Starting out: mental health, children and young people
Katie O’Conor reflects on our recent mental health training day with ThinkTwice and shares a couple of starting points everyone can think about when it comes to children and young people.
Awareness of mental health and mental illness has been on the rise for the past few years, especially among under 18’s. Now, more than ever, we need to be creating spaces where the children and young people we work with can feel safe to express themselves as well as feeling supported and loved through anything they are facing.
Recently Rachel Newman, the founder of ThinkTwice, a Christian mental health charity, provided some training for the Diocese. She led a training day about mental health and how we, as Christians, can stand alongside the people in our communities who are struggling with mental illness.
The day was spent focusing on the main mental illnesses people face, such as depression, anxiety and panic disorders, self-harm and eating disorders. For each one, Rachel answered these questions:
- What is it?
- Why do people get it?
- What does it feel like?
- What does it look like?
- What can help?
- How can we help?
Rachel shared some statistics about each issue, such as 1-in-6 people aged 16-24 having symptoms of a common mental health issue like depression or anxiety. Additionally, 1-in-12 young people have experienced an eating disorder.
She also unpacked where we can find insight and guidance in the Bible. Looking at the Bible through the lens of mental health brought us some powerful insight into God’s perspective on the topic. Leading us through the Bible, Rachel highlighted what it has to say about mental health and illnesses. She set a context by taking us through a study of Genesis 2, which paints a picture of what we need as humans to thrive (i.e. what good mental health entails): such as good physical health, boundaries (v8, 15), creative occupation (v15, 19), companionship (v18, 22), security, food & drink (v9) and natural beauty (v8).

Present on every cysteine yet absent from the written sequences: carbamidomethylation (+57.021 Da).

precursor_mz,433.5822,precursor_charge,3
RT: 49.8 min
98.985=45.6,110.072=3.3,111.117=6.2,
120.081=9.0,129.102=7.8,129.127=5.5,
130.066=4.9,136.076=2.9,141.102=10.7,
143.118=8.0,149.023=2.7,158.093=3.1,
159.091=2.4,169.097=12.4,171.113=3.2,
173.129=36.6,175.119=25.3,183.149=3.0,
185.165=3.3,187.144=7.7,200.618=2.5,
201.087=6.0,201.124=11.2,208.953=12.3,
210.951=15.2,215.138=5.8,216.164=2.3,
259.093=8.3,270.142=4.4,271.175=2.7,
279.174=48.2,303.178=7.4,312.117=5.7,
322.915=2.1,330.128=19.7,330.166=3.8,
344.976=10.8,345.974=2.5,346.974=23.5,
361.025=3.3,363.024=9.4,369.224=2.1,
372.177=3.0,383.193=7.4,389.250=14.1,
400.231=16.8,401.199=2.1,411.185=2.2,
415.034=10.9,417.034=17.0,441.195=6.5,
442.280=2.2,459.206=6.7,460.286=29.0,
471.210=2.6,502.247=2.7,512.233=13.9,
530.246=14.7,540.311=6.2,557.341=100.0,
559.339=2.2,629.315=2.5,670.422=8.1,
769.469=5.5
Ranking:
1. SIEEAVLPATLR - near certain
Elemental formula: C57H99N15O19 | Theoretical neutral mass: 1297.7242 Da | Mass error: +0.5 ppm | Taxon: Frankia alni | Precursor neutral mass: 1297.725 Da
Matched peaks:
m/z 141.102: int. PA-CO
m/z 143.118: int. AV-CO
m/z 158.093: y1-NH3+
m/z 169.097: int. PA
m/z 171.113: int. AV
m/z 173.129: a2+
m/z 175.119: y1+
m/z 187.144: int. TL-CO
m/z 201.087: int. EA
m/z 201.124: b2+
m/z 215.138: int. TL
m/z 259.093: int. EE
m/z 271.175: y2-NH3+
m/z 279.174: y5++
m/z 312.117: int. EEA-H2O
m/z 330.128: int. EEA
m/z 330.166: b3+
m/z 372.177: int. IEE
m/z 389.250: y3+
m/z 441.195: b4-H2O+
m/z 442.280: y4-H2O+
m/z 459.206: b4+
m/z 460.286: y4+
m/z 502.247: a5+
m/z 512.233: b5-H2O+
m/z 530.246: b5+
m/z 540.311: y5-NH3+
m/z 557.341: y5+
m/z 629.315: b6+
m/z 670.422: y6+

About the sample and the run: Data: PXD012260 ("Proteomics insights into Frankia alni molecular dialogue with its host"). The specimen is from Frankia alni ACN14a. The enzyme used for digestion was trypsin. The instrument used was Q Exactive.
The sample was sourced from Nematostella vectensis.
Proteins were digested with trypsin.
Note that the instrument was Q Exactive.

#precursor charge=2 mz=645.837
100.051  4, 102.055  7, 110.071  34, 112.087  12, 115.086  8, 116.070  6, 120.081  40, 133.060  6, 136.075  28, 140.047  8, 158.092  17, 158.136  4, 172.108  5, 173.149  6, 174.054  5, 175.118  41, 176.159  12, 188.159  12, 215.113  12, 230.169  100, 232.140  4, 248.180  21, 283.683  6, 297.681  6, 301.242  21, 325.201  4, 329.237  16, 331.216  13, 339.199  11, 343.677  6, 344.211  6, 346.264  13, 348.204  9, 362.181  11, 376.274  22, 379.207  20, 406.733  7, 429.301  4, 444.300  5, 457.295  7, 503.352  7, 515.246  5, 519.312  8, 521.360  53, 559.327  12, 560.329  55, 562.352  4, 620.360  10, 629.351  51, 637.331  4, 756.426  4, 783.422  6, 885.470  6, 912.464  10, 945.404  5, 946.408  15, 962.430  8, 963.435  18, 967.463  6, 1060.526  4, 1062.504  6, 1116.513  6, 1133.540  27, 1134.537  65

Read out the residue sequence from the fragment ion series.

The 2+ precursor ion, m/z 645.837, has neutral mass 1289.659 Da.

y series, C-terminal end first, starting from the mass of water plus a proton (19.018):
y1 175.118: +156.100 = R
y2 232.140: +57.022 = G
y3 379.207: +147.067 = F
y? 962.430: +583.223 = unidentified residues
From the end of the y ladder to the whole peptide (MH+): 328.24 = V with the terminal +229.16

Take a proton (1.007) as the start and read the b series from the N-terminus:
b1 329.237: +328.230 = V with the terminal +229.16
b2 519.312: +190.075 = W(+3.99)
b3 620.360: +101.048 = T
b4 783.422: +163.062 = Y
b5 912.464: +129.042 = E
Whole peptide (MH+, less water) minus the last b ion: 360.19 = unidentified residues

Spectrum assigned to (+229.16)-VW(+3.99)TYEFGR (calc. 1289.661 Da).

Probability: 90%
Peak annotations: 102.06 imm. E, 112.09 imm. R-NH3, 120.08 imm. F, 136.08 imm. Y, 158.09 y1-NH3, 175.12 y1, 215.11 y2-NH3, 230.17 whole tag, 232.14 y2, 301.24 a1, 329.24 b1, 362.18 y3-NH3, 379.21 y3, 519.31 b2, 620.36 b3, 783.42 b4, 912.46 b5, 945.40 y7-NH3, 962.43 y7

Later we reflected on the concept of shalom (peace in the form of wholeness, completeness and wellbeing) as something to nurture in children and young people. Rachel made a challenging point reflecting on Mark 10:46-52; the story of Bartimaeus. In healing Bartimaeus’ blindness, Jesus didn’t just bring back his sight, but re-shaped his identity. Where he would have been known as “Blind Bartimaeus” in that community, Jesus calls him Bartimaeus and restores his sight, dealing with the stigma of his disability in that context. Some young people today connect their mental illness with their identity so much that to remove it is a huge ordeal. Even though it is negative, mental illness can become so entwined in a young persons identity that to remove it could be incredibly painful in its own right.
The day was an incredibly thorough and helpful overview of what mental health is and how we can better support children and young people who are struggling with mental illness. One of my take homes was that we need to talk about this stuff more. Mental health has lost a lot of the sigma that it once had, but some still feel they can’t talk about it freely. ThinkTwice has an aim to “decrease [the] stigma [of mental health] so that people are as able to be open about their mental health condition as they are about having the flu.”
So what can we do?
Think about mental health accessibility
Small tweaks to increase accessibility for those with mental health issues can make a big difference. For example, if you’ve noticed someone having an issue with eating food at a gathering, try extending the menu with something a little healthier like soup or falafel – which can be just as easy to prep as pizza or paninis. Thinking through the lens of someone with a mental health concern can help you see where to make these small changes.
Create space for children and young people to share
Think about how you can make talking about mental health as normal as talking about a cold. A great starting point can be talking with your group about how they process difficult emotions. Creating space for children and young person to share and learn in a bigger context without it being all about them could make a huge difference in their life.
I’d encourage you to start talking about this more and break stigmas in your community. If you need any support doing this, feel free get in touch with our team at email@example.com.
ThinkTwice has some helpful content on their blog. Other great resources and places to direct young people to can be found through CALM, SelfharmUK and Self Injury Support.
Looking for a resource to help you open up new conversations with young people? Check out Vocalise – a resource produced by young people and Capital Youth!